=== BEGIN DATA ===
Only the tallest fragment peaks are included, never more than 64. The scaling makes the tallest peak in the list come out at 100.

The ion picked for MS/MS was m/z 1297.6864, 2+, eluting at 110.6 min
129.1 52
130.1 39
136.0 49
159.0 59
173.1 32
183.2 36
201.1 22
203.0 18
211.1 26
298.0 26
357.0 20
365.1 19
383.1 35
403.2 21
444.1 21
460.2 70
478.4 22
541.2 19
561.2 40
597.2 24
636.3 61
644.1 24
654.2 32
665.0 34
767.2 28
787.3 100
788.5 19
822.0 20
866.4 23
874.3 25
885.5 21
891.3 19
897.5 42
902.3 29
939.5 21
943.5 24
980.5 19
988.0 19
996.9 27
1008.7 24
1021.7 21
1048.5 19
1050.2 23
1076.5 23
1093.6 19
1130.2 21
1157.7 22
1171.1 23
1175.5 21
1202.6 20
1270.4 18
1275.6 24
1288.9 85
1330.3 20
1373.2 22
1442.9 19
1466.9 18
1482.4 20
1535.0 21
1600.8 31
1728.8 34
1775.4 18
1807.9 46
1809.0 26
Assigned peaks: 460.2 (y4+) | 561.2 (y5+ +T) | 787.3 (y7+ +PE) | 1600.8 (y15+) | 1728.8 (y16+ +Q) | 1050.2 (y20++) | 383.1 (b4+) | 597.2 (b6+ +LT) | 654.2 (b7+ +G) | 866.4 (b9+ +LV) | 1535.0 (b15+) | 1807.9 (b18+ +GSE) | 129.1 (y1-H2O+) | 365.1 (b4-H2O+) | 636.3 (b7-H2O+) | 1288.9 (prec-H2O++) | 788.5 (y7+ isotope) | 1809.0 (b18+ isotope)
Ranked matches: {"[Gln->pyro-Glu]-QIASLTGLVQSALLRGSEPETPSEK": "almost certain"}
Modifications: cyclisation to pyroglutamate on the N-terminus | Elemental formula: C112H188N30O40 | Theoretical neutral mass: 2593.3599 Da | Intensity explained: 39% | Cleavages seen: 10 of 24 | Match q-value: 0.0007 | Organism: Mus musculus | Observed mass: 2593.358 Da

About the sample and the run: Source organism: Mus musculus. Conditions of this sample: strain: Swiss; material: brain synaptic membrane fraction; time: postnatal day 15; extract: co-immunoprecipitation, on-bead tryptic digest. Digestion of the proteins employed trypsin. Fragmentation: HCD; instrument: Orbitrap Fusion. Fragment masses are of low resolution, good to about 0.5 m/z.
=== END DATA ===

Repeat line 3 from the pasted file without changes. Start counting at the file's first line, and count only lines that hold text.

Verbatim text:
129.1 52